Ahead of CWG, Kiran Bedi's book on civic sense
Moved by the 'not so good' image of civic sense of Indians among foreigners, India's first woman IPS officer Kiran Bedi has brought out suggestions for laymen to improve their civic behaviour ahead of the Commonwealth Games.delhi Updated: Aug 26, 2010 12:39 IST
Moved by the 'not so good' image of civic sense of Indians among foreigners, India's first woman IPS officer Kiran Bedi has brought out suggestions for laymen to improve their civic behaviour ahead of the Commonwealth Games.
"There are article after article in foreign nations is calling Indians unhygienic and dirty. Being a true Indian, I wanted to change the scenario," says Kiran Bedi who has collaborated with socio-political thinker, Pavan Chaudary for the book Broom and Groom.
With an introduction by former President APJ Abdul Kalam, the hardbound book suggests globally accepted manners and etiquette and features a muppet and other illustrations on its pages.
"Foreigners hug and hold hands in public. We should not stand and start staring at them, else they will carry the bad impression of us back home," Bedi said while releasing the book here last evening.
Co-author Pavan Chaudary says the government should stop tweaking and wake up before the games to provide good sanitation and hygiene conditions.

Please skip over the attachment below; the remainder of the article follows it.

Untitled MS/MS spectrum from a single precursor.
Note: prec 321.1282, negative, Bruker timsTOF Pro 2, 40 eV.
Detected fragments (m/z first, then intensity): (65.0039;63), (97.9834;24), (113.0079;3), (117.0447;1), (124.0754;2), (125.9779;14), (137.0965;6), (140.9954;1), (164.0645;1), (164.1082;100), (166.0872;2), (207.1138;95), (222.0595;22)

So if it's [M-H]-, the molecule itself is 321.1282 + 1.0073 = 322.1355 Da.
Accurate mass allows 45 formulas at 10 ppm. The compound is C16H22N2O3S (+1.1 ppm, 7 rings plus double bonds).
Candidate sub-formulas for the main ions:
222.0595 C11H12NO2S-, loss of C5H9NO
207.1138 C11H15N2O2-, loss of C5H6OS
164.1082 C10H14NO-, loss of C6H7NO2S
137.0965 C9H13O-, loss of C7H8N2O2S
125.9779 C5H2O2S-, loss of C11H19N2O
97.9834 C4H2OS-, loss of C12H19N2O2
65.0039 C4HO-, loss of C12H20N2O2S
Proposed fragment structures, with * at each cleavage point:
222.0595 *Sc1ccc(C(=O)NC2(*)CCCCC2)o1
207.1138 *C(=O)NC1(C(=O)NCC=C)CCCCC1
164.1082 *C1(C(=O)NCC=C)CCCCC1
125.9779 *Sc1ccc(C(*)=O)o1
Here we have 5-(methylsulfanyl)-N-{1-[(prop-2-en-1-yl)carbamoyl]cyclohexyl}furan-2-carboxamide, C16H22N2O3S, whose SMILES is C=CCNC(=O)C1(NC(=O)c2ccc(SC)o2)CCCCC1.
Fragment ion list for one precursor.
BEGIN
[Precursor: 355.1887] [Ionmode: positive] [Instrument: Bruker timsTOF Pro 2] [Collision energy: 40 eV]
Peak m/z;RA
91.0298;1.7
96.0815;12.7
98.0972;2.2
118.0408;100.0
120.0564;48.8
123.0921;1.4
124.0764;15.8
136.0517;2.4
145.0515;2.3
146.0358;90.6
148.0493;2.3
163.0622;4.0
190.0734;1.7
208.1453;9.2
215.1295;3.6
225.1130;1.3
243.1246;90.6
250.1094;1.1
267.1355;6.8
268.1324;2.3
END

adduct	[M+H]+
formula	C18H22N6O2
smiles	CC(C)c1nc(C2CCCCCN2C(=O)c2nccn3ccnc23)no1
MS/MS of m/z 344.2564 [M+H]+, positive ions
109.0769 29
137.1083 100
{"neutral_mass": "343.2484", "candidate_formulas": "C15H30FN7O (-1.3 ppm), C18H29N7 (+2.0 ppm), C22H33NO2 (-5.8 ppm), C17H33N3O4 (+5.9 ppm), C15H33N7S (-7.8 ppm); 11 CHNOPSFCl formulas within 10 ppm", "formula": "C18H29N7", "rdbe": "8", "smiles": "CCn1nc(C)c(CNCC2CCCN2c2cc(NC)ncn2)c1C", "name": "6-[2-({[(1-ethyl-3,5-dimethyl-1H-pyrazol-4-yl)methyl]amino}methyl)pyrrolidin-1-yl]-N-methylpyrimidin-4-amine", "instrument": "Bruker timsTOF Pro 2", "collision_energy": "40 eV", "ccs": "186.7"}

"India was first cradle of civic virtue in the world as Indus and Mohanjodaro civilisations had irrefutable evidence of good sanitation and code of conduct," he says.
Invoking Father of the Nation, Mahatma Gandhi, he said,"Gandhi ji said our Swaraj will stink if we do not clean our backyards. But, post-independence our governments have failed to provide education and infrastructure for good hygeine."
According to the authors, the idea to write the book came due to appalling living conditions in our country and from their desire of not seeing India lag behind other nations in terms of civility.
"The book tells that we are not giving up. We are starting a revival and revolution of civility. The book is for civil responsibility," says Bedi.
The book focusses on civic sense issue such as not spitting paan at public places, ogling at female co-passengers in an elevator or quarrelling in front of a guest at home.
Catering to a variety of sections ranging from the elite to government servants and domestic help, the book covers such issues such as restaurant and banquet manners, auditoria or airplanes must do's, gymnasium and sports field behaviour, greeting properly as well as being a good host or house guest.